But guess what showed up yesterday? An existing lien on my home from the original Bank of Boston CT mortgage. Total nonsense. I’ve been through at least one title search since the loan was paid off and no lien showed up. This should be interesting. A bank that no longer exists making claim to my home. This may cause a lengthy delay in the current loan application’s completion. Or hopefully I’ll be lucky and it’s an easy fix.
I think a conversion plan dropped the ball in at least one of those buyouts and allowed that lien to come alive again on a list somewhere. It should have been closed out.
UPDATED 08/08/2019: The belief that the issue was a glitch in one of the bank buyout conversions proved to be true. The bank has told me this is their issue to resolve, not mine. However, it’s taking quite a long time with escalations to other departments and internal auditors. I still have no idea when my loan will be available (or declined). This process started on June 12th.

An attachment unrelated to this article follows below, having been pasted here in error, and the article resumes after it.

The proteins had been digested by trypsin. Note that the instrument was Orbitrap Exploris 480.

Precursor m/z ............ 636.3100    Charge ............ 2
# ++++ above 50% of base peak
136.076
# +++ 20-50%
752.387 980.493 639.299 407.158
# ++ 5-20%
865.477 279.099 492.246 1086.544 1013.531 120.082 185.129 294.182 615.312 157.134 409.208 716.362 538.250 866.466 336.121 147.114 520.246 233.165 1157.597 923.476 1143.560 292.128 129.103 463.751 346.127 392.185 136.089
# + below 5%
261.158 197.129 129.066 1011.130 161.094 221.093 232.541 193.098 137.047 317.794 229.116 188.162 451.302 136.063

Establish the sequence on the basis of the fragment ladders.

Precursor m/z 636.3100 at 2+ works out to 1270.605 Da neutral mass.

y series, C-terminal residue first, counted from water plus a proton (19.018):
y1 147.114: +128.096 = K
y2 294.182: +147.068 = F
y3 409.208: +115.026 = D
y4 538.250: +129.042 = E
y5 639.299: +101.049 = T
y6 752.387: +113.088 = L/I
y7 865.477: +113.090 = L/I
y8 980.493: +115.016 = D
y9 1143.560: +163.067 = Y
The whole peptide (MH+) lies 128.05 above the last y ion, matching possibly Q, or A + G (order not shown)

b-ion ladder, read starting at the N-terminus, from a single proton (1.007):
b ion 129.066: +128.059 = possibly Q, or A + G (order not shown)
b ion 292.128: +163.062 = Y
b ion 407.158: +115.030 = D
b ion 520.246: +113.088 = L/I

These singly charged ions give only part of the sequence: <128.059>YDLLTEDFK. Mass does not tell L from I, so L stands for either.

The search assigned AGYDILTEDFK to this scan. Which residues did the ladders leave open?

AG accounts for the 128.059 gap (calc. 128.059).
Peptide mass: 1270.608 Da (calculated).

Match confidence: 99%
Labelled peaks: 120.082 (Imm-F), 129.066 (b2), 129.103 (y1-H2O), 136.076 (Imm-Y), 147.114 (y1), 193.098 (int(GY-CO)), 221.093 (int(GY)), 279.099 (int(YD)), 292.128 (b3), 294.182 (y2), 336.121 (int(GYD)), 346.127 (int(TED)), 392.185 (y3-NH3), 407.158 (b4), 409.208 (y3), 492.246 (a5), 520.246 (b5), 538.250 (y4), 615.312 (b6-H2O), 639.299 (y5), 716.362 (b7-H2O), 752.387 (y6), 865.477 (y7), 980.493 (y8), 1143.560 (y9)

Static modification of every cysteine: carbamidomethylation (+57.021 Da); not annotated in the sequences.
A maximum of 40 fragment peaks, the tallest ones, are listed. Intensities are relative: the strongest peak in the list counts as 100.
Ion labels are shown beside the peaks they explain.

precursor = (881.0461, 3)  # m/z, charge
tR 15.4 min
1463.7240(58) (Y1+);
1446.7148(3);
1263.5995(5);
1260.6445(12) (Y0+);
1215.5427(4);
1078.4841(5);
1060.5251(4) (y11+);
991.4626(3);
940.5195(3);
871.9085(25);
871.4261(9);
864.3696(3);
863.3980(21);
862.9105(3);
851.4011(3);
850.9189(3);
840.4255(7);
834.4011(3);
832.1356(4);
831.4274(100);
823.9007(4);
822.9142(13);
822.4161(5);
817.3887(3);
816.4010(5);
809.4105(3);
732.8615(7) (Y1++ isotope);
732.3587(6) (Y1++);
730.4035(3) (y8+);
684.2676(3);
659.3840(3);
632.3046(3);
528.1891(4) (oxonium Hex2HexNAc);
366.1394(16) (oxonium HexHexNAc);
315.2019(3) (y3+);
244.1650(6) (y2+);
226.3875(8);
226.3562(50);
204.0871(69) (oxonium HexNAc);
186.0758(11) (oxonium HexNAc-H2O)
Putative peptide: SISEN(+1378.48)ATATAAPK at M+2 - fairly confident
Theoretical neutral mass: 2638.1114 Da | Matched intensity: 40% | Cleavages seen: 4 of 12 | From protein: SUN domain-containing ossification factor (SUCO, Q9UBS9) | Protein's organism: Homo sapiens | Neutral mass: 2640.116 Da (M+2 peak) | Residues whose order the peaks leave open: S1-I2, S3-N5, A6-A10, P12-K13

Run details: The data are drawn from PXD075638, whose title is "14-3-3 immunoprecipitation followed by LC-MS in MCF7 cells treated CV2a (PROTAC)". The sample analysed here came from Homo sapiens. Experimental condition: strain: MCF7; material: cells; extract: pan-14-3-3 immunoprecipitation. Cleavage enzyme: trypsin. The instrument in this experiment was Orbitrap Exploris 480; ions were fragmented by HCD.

On August 9, 2019, the bank’s stand on the bogus lien issue dramatically changed. They advised they would no longer be addressing this matter and that I needed to contact Bank of Boston CT (a bank which has not existed since the latter part of the last century). The bank later changed my contact to Chase Manhattan Bank as they now “own” the mortgage history and advised I had 30 days to get resolution before the loan application would be marked as “denied”.